Most importantly what I want to be clear about is that my daughter has not spent a significant amount of time with this man at all, and other than that day at his house, she has not seen him drunk. We have met out for dinner maybe twice and he has been to a few family functions with her there. She knows he’s my boyfriend but really doesn’t know him or much about him or the details of our relationship. If we break up, which I now know is just a matter of when, she will not be phased. And I have no interest in introducing either him or anyone else more into our day to day lives while she is growing up. I don’t want nor do either of us need any man other than her father in her life as a role model. For years I stayed single to solely focus on raising her and advancing my career. Only in the past year did I start to feel really lonely and begin to date someone on the few nights my daughter was with her dad. While that incident at his house was extremely unfortunate I am otherwise confident that this relationship is not affecting her well being in anyway. I’m sorry if this is coming across as defensive, but when I feel my parenting is being questioned I am.

After reading some comments I came right out and asked her what she thought about that day and if she thought he was acting strange. She said no and I said it was ok if she thought he was and we could talk about it. I told her he may be drinking too much sometimes and because of that I will probably end the relationship. She just said “oh”. We’ve openly discussed alcohol use and drugs many times before; I feel I’m doing my best in this area but I will definitely talk about this issue further with my therapist.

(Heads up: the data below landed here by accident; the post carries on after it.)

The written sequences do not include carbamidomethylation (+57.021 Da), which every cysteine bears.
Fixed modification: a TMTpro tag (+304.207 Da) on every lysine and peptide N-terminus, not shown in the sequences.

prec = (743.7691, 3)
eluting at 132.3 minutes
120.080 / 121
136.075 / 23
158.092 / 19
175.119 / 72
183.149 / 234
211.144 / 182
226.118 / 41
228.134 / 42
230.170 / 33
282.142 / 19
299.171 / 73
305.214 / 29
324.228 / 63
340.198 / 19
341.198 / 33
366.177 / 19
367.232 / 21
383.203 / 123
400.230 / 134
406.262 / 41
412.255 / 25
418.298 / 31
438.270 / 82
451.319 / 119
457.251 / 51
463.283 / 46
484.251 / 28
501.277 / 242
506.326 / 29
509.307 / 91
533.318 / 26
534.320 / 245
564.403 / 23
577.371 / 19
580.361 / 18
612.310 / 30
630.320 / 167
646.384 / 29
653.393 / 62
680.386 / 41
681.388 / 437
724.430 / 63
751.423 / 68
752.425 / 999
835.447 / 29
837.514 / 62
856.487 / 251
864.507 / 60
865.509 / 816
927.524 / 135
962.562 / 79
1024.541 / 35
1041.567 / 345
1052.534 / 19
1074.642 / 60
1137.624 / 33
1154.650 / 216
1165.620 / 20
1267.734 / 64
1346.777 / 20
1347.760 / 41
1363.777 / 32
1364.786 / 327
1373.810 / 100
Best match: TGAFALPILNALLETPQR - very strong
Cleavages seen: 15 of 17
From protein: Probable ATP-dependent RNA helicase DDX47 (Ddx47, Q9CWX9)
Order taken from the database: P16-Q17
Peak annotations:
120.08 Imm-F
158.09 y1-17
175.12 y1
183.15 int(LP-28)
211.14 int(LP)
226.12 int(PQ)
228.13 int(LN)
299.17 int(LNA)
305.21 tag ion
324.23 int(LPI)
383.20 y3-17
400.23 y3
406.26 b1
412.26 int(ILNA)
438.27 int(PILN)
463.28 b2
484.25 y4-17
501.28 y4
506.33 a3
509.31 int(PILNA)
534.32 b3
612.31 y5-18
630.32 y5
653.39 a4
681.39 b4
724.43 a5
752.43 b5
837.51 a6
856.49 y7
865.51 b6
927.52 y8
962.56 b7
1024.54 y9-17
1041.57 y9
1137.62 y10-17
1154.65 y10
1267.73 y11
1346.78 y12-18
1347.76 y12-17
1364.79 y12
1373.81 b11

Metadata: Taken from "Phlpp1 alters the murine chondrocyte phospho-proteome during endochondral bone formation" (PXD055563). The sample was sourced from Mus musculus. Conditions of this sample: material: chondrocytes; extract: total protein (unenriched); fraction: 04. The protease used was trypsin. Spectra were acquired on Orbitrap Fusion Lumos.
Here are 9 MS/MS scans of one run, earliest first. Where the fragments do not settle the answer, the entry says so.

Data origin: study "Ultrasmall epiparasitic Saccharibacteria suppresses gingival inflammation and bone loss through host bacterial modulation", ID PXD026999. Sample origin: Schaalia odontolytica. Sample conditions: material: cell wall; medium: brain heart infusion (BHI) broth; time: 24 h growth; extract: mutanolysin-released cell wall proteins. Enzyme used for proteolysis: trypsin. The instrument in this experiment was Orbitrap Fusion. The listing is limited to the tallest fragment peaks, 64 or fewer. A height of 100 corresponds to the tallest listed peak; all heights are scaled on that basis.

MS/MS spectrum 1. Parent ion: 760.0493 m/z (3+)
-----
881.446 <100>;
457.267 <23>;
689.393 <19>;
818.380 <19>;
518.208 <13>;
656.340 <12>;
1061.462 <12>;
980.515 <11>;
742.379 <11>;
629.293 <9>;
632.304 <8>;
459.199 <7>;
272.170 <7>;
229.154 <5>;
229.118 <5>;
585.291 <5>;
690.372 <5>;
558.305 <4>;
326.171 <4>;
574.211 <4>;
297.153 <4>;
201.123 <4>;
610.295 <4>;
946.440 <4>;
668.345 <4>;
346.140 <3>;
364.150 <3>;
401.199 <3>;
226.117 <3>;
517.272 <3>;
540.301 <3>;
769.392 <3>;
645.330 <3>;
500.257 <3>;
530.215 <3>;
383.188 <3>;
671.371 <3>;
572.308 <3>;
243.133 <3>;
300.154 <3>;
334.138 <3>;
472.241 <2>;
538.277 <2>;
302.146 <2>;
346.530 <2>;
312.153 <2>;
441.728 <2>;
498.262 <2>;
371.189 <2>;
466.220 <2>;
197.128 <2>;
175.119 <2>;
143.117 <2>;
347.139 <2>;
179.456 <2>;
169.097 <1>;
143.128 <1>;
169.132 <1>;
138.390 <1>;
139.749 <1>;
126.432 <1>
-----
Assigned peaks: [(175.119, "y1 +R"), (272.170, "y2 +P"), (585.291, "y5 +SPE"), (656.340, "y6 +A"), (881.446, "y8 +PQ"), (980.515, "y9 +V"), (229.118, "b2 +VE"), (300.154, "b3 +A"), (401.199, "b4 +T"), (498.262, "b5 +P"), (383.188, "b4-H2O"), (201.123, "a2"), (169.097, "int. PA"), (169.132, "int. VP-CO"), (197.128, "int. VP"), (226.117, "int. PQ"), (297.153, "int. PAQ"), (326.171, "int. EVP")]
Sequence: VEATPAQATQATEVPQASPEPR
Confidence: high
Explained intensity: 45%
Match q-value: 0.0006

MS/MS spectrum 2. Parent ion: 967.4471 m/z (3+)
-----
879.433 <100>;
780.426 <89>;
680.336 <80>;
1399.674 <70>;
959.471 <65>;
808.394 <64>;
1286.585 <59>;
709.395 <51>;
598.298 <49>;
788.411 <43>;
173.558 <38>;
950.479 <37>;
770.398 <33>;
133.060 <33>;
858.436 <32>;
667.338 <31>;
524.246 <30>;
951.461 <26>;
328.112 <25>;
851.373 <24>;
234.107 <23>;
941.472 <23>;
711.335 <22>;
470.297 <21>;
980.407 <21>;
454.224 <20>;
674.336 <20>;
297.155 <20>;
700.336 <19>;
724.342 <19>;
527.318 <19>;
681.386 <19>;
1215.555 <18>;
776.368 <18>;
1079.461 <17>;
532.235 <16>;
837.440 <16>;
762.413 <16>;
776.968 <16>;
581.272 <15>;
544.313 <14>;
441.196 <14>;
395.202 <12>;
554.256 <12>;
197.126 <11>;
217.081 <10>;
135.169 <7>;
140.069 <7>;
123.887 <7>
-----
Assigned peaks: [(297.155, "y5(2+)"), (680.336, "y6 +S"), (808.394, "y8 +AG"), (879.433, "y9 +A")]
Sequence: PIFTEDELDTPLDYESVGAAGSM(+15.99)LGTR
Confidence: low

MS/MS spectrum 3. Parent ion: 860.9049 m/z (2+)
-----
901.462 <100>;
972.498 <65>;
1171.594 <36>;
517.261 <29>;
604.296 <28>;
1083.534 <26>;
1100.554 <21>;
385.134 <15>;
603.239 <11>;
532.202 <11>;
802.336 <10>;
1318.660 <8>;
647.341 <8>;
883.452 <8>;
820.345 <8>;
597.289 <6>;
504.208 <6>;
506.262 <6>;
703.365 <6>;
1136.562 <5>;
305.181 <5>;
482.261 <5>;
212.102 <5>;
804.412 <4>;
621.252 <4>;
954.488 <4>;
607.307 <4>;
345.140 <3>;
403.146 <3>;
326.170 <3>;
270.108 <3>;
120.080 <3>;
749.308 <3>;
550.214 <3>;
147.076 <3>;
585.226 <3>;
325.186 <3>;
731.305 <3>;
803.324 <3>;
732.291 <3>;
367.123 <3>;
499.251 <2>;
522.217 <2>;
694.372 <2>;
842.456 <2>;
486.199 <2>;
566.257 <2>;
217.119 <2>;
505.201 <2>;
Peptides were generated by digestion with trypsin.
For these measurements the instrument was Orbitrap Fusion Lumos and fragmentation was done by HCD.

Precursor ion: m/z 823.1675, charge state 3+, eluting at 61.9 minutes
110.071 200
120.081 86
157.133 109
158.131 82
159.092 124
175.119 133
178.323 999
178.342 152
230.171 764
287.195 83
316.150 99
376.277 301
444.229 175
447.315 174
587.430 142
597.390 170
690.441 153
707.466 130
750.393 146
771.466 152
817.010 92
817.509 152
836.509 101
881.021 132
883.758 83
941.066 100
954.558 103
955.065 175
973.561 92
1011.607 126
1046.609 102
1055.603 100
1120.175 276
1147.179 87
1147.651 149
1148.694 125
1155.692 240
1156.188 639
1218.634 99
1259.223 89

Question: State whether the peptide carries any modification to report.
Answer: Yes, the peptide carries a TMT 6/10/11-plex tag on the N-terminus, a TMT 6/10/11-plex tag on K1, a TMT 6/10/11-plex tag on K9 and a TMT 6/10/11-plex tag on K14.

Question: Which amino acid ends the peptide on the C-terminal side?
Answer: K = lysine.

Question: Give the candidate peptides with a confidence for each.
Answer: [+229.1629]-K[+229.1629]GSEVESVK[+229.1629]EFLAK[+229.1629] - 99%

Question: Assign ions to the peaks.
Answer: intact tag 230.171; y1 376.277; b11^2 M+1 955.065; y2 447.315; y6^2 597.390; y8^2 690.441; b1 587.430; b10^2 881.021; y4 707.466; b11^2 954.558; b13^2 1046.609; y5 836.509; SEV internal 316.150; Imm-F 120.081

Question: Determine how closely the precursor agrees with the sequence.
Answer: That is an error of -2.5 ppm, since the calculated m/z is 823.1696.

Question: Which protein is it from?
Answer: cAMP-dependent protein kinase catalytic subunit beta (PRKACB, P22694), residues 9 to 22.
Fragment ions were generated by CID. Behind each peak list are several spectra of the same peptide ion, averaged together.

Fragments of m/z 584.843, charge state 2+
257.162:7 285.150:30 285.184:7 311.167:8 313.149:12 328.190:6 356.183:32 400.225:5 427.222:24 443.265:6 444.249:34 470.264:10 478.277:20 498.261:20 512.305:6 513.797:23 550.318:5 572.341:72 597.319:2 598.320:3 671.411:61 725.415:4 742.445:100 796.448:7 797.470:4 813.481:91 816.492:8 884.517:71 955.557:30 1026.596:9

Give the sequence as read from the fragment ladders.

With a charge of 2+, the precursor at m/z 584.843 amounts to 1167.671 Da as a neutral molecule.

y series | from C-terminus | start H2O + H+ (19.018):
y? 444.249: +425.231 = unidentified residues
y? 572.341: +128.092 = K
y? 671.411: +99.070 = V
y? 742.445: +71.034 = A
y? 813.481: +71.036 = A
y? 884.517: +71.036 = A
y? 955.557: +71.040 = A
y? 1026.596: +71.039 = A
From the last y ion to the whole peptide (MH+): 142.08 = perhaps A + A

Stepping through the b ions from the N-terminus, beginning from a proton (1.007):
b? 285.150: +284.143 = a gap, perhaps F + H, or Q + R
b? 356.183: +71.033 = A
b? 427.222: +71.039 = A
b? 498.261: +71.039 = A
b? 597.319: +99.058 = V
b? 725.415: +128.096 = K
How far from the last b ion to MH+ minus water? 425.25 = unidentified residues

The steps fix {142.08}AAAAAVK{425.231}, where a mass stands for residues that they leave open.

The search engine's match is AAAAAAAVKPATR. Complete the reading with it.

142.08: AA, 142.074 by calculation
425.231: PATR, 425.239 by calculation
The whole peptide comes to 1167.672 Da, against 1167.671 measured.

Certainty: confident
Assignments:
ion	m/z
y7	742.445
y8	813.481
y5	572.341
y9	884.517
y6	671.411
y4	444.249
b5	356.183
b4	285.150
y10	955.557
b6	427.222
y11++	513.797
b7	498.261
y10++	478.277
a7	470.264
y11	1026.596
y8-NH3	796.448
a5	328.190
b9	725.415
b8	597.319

To those questioning why I’m still asking if he’s an alcoholic even after he has told me himself, I guess I’m naive and when he’s sober and he tells me he’s not and that he only said that because he was sad and only drinking too much because he was grieving, I believed him. I do not have personal experience with either substance abuse or the grieving process. I also do not lie so I tend to think other people don’t either. That’s why when I begin to feel like someone’s being untruthful it’s so hard for me to understand, because I’m always honest.

catspajammies At this point in the relationship I am admittedly more likely attached to not so much the social life but to having someone there. Please know it was not my intention to use him in this way when we began dating. I was really into him and was hoping to build a stronger relationship. It wasn’t really until after a few months of his behavior and me feeling exhausted with trying to ease his anxieties, give him advice, etc. did I begin to see the relationship for what it is and I’ve somewhat already checked out emotionally.

bluedaisy I have read about attachment styles and the avoidant style you detail describes me to a T (although I have wonderful loving parents)! This is something to consider exploring more deeply in therapy as well. This idea really makes me sad.

Again, I thank you all for taking the time to read my rambling post and your advice. I realize now I did come here to ask for permission to leave this relationship even though emotionally I’ve left a while ago. I guess now the question is how to go about doing so, because I am worried about him and I know I will miss the relationship. And yes, I understand I said I will miss the relationship, and not him...